Many free speech and civil society activists soon denounced the rule, arguing that prohibiting anonymity chilled legitimate online speech, such as statements criticizing the government. In January 2010, the People’s Solidarity for Participatory Democracy (PSPD) Public Interest Law Center and the Korean Progressive Network (Jinbonet) filed constitutional challenges against the verification rule.


In August 2012, the judges of the Korean Constitutional Court unanimously voted that clause 5 of article 44 in the Act on Promotion of Information and Communications Network Utilization and Information Protection violated the Constitution. The Court stated that the real name policy violated users’ rights to freedom of speech, an individual’s right to determine her own personal identity, and online service providers’ rights to freedom of speech. To fully justify the restrictions, the Court said, officials must have demonstrated a clear public interest. But the evidence presented was insufficient to show a decrease in hateful comments, defamation, and insults on the Internet following the real name policy. Online service providers also had alternative methods of managing malicious posts, and authorities could track web users through their IP addresses. On top of that, the rule had alienated users who were now shifting to foreign online service platforms.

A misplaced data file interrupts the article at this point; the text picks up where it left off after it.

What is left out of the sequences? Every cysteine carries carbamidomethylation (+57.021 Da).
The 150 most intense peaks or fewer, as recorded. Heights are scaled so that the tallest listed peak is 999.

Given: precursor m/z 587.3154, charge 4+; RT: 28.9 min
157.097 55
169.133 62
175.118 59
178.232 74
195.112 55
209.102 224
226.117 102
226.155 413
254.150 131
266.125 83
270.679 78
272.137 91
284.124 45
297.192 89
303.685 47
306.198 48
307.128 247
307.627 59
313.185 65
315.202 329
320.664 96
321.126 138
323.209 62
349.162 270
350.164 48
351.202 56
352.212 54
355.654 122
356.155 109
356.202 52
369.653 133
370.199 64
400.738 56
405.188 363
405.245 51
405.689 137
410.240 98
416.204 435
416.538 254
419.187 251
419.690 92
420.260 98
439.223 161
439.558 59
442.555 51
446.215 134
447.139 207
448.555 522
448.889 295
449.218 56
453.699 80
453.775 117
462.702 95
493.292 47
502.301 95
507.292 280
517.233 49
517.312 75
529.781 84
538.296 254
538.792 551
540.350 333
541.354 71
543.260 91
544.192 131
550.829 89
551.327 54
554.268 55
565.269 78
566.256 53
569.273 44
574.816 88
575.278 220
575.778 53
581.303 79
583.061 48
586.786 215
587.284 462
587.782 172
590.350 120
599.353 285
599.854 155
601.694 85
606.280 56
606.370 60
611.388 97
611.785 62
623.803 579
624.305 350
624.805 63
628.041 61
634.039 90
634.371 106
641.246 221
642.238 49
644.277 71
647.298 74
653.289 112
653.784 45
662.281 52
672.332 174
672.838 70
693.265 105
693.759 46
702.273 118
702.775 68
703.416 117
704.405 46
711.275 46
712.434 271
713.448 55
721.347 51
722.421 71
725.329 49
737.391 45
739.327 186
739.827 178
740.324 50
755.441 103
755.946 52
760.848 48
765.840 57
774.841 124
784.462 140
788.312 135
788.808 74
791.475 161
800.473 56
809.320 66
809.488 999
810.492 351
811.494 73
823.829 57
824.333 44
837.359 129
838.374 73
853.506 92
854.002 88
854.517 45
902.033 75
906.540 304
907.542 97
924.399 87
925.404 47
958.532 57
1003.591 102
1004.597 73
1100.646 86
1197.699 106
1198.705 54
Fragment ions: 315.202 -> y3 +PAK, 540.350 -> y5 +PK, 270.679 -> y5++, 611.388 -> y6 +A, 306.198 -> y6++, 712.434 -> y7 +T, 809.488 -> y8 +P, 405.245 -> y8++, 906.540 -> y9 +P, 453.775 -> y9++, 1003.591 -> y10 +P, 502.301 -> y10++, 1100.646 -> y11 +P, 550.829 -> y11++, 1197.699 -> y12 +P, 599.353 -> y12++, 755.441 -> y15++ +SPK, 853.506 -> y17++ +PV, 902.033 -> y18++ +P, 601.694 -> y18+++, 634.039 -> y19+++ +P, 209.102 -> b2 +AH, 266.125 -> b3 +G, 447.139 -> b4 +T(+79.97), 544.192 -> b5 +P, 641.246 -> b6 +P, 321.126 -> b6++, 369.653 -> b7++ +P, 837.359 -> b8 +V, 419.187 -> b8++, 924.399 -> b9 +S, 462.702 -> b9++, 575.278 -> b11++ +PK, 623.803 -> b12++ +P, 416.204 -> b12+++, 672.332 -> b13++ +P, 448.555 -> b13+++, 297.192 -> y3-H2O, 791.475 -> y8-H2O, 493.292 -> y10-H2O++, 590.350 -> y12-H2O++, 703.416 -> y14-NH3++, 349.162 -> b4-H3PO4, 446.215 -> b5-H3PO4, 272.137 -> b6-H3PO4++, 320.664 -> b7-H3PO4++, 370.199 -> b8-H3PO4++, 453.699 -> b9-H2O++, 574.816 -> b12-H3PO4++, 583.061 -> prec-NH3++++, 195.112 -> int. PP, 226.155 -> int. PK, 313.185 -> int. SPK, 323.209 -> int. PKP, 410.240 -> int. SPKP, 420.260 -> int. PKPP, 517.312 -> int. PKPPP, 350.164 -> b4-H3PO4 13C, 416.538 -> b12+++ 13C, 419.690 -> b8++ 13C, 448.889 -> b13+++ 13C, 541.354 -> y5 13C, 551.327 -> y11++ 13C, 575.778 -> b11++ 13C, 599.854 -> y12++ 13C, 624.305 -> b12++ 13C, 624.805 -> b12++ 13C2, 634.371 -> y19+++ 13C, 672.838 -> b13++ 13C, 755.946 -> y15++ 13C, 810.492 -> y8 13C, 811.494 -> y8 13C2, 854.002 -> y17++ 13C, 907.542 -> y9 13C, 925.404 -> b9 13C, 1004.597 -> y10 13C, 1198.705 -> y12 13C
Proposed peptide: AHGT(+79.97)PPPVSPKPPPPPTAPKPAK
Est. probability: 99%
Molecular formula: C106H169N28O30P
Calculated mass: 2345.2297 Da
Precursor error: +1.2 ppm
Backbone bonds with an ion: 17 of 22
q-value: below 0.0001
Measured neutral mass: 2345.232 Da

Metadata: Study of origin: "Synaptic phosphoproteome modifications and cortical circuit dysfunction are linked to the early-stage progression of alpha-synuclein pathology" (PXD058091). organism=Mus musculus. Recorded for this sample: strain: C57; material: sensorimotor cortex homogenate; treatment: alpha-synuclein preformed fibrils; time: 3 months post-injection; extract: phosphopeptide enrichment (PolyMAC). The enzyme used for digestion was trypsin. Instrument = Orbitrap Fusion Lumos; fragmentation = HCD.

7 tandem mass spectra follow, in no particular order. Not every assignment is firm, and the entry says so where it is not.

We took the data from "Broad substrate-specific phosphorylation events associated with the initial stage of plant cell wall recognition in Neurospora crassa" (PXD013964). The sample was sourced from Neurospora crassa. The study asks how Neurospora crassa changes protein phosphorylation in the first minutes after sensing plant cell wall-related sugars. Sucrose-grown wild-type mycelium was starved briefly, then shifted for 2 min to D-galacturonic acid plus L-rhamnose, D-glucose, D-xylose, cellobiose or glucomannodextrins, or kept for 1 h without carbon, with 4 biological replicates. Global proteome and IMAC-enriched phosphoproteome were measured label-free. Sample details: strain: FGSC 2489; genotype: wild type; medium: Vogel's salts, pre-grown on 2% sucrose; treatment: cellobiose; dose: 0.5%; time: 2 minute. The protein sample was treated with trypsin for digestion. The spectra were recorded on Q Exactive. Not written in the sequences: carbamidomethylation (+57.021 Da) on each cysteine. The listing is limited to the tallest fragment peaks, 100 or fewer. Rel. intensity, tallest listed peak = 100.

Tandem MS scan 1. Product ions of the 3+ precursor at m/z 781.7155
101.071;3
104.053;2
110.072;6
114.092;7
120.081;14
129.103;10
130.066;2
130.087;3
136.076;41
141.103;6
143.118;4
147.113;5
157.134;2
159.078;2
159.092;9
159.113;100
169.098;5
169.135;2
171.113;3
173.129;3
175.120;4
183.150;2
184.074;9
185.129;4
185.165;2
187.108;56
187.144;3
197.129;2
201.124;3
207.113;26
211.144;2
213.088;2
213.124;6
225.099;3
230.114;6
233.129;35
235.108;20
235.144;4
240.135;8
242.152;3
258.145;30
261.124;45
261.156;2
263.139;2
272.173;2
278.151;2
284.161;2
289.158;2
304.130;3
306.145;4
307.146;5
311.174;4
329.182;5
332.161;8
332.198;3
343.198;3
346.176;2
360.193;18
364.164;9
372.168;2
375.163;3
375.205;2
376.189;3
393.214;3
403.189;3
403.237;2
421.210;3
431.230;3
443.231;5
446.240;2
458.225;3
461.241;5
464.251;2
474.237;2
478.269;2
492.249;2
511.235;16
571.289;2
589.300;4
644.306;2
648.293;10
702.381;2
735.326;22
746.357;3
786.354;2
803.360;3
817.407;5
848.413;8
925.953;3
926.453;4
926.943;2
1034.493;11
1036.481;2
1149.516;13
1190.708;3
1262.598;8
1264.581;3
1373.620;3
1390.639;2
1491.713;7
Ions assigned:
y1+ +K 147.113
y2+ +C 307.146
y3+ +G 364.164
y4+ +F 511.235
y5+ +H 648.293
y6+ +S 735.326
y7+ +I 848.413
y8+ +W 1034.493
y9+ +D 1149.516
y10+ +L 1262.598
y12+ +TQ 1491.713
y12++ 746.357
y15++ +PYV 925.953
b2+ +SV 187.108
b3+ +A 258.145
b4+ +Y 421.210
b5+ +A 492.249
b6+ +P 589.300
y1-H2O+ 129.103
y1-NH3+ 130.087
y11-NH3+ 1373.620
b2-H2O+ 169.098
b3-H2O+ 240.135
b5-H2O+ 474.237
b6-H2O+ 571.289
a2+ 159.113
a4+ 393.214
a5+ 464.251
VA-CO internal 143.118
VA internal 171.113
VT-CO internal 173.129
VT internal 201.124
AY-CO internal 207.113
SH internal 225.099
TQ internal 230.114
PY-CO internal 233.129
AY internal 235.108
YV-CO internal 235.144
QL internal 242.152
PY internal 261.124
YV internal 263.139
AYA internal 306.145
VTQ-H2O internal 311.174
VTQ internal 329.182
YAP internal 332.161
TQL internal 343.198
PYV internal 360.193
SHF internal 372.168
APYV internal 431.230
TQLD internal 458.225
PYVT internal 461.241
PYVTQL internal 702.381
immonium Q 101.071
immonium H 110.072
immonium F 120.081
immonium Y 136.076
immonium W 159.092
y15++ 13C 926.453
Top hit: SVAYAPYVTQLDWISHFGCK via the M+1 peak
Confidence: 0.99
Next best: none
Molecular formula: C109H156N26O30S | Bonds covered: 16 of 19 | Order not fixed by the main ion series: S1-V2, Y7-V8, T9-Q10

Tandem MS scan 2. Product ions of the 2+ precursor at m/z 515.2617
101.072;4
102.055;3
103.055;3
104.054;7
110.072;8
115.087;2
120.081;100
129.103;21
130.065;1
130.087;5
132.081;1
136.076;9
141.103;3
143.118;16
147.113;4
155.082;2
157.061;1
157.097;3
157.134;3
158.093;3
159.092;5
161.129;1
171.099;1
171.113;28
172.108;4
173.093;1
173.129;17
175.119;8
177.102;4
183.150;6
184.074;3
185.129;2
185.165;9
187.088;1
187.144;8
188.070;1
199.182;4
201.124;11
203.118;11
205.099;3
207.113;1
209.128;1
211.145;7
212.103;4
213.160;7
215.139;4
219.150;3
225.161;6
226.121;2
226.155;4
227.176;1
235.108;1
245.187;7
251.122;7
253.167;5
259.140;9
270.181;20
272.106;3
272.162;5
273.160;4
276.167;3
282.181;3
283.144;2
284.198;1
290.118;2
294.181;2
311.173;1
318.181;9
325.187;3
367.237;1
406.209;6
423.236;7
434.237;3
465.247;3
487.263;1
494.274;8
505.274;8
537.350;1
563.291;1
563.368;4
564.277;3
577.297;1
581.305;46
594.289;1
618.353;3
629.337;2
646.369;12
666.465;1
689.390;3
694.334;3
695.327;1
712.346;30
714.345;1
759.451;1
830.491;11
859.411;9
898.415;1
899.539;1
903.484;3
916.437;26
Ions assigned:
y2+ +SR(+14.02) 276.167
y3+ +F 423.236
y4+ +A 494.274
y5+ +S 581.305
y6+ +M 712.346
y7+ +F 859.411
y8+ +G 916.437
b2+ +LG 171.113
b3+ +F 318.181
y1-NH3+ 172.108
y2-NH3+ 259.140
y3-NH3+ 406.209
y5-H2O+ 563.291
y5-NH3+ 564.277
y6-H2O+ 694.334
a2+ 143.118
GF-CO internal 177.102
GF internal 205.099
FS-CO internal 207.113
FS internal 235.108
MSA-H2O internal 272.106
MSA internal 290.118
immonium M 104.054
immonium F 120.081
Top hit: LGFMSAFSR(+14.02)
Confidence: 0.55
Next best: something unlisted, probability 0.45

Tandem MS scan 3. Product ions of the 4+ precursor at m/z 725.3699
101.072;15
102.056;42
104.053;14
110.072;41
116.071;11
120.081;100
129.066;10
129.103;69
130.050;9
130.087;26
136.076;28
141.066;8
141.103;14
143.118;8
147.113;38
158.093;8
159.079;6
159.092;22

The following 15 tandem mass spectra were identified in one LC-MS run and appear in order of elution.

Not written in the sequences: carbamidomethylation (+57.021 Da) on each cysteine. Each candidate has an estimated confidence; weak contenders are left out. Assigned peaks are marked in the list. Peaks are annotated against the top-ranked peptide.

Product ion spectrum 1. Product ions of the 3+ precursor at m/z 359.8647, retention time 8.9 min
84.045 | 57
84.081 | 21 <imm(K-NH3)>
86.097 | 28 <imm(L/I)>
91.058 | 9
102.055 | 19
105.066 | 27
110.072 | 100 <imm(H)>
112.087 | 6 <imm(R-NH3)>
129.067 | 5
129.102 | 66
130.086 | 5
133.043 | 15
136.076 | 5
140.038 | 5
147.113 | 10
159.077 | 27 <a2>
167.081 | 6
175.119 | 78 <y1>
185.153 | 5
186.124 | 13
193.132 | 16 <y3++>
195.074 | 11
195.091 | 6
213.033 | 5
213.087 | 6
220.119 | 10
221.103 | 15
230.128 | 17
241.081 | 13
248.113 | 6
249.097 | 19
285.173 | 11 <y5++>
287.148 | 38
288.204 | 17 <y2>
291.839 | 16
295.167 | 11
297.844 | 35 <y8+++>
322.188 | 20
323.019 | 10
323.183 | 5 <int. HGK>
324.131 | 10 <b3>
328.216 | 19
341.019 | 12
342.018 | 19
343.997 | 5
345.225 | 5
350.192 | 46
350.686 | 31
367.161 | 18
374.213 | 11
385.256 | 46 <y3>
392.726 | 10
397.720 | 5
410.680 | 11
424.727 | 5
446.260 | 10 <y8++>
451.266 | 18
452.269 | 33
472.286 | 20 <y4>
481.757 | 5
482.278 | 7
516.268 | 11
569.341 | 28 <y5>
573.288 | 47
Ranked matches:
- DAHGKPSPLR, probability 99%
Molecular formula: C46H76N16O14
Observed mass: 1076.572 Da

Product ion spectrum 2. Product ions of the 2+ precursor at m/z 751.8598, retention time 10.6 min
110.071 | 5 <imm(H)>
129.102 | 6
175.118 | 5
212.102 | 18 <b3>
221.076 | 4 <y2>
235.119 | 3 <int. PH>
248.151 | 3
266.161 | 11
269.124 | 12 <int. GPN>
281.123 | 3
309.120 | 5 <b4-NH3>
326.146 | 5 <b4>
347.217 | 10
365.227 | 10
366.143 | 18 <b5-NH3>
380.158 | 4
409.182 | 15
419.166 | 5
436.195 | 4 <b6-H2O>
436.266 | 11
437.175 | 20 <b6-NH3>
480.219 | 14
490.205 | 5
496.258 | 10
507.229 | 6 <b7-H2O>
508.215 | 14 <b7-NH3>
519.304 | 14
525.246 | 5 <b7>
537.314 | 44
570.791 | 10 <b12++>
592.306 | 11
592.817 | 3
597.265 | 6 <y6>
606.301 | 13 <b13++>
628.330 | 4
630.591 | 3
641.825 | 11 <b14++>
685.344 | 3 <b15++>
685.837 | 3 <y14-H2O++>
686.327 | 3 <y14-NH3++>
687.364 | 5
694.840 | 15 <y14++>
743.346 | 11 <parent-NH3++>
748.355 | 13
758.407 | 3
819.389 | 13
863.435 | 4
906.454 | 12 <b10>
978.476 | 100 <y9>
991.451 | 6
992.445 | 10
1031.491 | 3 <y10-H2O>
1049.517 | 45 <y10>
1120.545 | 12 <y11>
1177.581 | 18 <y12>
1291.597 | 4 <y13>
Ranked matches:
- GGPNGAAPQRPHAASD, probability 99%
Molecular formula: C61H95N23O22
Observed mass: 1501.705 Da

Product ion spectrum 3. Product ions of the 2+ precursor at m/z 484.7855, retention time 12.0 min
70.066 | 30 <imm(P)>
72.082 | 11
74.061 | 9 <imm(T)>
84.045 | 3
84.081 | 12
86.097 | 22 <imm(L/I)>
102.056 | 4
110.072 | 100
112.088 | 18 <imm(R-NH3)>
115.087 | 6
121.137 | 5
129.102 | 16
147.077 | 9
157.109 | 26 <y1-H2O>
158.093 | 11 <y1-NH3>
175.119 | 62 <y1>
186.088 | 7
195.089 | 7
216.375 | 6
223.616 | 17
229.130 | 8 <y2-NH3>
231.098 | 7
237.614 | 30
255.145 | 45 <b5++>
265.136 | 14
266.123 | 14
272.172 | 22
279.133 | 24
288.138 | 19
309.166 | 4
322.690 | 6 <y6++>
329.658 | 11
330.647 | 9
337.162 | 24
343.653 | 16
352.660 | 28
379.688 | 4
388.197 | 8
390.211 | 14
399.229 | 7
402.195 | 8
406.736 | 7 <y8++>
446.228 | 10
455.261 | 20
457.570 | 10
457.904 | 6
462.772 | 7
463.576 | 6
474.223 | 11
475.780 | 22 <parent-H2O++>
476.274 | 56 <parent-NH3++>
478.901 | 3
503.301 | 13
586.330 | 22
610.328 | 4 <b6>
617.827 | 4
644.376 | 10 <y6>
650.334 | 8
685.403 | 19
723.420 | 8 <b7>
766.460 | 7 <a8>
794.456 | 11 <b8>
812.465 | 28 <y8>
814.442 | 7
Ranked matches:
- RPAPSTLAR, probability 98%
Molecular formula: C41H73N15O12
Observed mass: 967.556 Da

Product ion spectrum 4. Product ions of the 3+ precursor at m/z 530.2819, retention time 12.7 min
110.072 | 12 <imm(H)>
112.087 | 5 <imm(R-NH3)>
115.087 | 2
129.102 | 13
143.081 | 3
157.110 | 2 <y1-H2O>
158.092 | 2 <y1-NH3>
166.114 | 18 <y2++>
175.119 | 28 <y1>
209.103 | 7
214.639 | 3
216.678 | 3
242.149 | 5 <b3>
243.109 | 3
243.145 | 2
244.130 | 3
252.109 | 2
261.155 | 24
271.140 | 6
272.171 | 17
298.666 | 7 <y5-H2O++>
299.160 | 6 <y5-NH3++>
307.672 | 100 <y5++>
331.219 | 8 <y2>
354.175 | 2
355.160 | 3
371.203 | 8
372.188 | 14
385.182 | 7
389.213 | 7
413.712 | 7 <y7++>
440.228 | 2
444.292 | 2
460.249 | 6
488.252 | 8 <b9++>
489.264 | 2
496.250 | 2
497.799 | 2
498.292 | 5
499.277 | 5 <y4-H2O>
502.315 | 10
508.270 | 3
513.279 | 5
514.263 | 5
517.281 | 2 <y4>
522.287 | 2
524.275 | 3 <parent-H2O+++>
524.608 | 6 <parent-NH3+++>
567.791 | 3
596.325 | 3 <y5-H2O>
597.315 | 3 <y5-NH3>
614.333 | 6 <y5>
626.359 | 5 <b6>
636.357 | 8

“Restriction on freedom of expression can be justified only when it is clear that it benefits public interests,” the Court said in its verdict. “It’s difficult to say that the regulation is achieving public interests.”